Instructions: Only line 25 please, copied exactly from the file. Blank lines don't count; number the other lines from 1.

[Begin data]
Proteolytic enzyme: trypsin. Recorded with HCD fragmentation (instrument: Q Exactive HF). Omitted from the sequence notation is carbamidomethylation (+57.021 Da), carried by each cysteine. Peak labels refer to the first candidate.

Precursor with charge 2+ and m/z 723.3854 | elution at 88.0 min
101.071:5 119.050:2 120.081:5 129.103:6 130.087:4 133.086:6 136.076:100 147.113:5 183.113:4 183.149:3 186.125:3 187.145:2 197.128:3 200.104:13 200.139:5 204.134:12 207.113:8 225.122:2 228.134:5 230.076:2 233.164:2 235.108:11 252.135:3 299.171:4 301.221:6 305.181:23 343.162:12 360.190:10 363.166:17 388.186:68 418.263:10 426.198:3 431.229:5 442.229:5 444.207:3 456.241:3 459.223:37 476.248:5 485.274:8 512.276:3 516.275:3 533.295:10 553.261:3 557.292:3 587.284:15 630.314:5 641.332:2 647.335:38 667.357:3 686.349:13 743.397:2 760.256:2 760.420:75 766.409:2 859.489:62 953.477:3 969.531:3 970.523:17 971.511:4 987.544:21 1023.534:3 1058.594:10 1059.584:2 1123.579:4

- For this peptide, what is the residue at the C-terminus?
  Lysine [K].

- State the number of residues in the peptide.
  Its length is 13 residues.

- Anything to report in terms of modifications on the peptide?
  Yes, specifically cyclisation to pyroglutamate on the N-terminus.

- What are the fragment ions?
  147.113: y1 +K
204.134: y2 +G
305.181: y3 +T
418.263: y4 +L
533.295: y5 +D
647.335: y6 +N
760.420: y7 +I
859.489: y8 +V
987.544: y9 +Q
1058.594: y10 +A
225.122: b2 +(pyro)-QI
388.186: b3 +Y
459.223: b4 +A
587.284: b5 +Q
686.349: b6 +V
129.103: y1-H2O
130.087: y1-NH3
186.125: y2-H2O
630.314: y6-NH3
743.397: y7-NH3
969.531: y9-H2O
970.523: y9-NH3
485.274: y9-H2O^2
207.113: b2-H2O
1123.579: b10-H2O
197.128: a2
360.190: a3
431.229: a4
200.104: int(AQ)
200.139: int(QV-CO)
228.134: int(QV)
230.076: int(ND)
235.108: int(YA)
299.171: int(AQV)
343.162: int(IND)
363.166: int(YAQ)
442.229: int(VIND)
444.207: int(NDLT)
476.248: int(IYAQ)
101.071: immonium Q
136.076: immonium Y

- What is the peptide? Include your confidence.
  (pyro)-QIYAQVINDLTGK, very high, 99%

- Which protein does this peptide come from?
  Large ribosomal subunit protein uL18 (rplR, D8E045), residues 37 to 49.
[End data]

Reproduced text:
686.349: b6 +V